How Supply Chain Will Make Kraft-Heinz Succeed
Who is up for optimizing a new $28B supply chain?
March 27, 2015
When 3G Capital Partners announced that their Heinz unit will acquire Kraft, the internet piled the “ketchup on your mac and cheese” reaction higher than the mountain of estimated $49 billion that 3G will use to buy Kraft. But the immediate response from mainstream human beings was two-fold – 1) How many people are going to lose their jobs? And 2) How does this affect me?
Probably many and probably not appreciably.
Why “probably many”? Because – in any merger or acquisition – the newly formed company will find redundancies. Shared services functions – accounts payable, human resources, etc. – will find that there’s someone from the other company that does their same job. So, as sad as that reality is, many people will lose their jobs.
Now, it’s going to take some time to figure out how many and who exactly – so there’s a chance that natural attrition (retirements, folks leaving of their own accord) will account for a part of that. And also “probably many” because… 3G Capital uses a zero-based budgeting process that compels managers to justify their spending needs (starting at zero and accounting for each expense) every year – instead of tweaking last year’s budget.
Experience tells us that this kind of rigorous budgeting has grounded corporate jets, curtailed color copying and sent middle managers packing.
And why “probably not appreciably”? Because if you weren’t dressing your mac and cheese with ketchup before the acquisition, you’re not going to have start doing it now. Some labels and logos will change. But to most consumers, the acquisition will be meaningless.
Did you blink when 3G acquired Burger King?
Exactly. (I’m inserting an asterisk * here. We’ll come back to it in a sec.)
But supply chain. Oh, supply chain – you’re really what makes this thing work for 3G. (And any company involved in merger and acquisition activity.) 3G is spending about $49 billion to create a $28 billion dollar company. They’re going to look for savings under every Cool Whip lid.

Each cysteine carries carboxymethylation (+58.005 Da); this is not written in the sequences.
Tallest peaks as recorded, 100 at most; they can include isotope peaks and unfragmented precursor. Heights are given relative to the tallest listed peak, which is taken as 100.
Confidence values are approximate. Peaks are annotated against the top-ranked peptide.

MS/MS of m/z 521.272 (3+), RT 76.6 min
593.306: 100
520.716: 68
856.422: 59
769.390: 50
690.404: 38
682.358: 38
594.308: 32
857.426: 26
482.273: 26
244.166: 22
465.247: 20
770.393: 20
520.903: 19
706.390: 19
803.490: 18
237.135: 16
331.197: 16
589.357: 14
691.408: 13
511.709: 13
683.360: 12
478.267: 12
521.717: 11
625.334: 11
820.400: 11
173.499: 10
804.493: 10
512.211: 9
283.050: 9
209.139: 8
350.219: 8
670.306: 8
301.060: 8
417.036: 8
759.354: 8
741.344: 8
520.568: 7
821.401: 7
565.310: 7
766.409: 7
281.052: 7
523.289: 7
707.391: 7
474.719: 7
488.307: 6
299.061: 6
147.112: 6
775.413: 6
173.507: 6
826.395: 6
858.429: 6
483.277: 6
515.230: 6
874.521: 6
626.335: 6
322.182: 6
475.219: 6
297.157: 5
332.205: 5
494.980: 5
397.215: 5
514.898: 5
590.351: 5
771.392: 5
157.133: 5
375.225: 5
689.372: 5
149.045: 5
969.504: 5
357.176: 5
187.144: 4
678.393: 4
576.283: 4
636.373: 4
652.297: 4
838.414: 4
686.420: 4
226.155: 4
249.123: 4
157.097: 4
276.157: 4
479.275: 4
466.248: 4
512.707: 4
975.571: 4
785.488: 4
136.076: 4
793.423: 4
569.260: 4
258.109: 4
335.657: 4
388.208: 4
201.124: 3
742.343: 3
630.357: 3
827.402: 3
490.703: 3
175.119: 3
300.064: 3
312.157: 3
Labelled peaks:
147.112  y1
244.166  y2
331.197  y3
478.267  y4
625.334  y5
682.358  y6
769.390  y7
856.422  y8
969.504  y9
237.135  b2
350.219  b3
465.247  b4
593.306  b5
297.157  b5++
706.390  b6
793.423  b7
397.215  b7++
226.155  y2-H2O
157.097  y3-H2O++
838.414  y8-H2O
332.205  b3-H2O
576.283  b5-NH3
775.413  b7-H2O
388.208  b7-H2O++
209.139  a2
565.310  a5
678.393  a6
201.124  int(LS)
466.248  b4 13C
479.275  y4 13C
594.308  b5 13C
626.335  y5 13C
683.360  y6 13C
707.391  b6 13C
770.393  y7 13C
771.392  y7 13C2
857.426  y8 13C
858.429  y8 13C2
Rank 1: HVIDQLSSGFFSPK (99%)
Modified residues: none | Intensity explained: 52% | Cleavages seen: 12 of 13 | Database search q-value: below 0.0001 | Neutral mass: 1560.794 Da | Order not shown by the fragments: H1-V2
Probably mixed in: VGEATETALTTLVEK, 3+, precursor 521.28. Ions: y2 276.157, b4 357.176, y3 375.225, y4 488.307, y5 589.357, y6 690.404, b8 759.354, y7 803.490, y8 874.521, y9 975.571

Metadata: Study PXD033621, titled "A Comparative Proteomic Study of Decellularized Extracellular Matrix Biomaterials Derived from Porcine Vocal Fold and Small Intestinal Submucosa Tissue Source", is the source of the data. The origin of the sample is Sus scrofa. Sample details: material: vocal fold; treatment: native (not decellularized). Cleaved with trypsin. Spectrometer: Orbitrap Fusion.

One of the biggest savings opportunities is in supply chain. I’m guessing that a company with $28 billion in revenue has about $5 billion in actionable spend. Actionable means you can do something about it.
Taxes, payroll and things like that – that’s not actionable (for the most part). But Kraft-Heinz can go after that $5 billion. If they think they can get 10% immediate “low hanging fruit” savings, that’s $500,000,000 savings in the first year.
And we’re back to the asterisk. *If you work for one of Heinz’s or Kraft’s current suppliers, you might want to start sharpening your pencils and digging up your supply agreements. That $500,000,000 in savings is coming off your balance sheet. Heinz-Kraft will approach that savings target like this:
Indirect spend is the lowest-hanging fruit here. Office supplies, security services, travel, food vendors, MRO, and so on – beware.
You might want to figure out what competitive advantage you have over others in your field, especially their other current suppliers. And since Heinz and Kraft are in similar industries, packaging suppliers, distributors, freight forwarders, ad agencies, contract manufacturers – you’re on the block, too.
Supply agreement termination
Remember that agreement you signed with Heinz or Kraft? You were so thrilled to become one of those suppliers that you executed the agreement while it was still in the printer. Might want to find it and check out the Termination clause.
Can the other party (Heinz or Kraft) terminate without cause? If so, those are the agreements they’re going to look at first. The easiest ones to chop. Again, start making your list of why you should remain on their new consolidated approved supplier list.
You want to remain one of their suppliers? You want a slice of that $28 billion? Yeah, well, so do the other thousand plus suppliers they’re culling through. Here’s where they’re going to say, “Show me why you belong in the fold.”
Price reductions will be the first thing they’ll look for. A track record of high quality and on-time delivery helps. But they also might look for concessions like longer payment terms (net 90 or net 120), consigned inventory and slow-moving or excess inventory returns.
So, yes, the “ketchup on your mac and cheese” jokes will fade away – but for those of you in the Kraft-Heinz supply chain, the hard work (and hand-wringing) is just starting.
Any organization wants its supply chain to deliver what their customer wants, when their customer wants it - and do that in a way that spends as little money as possible. When your baseline actionable spend is $5 billion, there's a lot of work to do.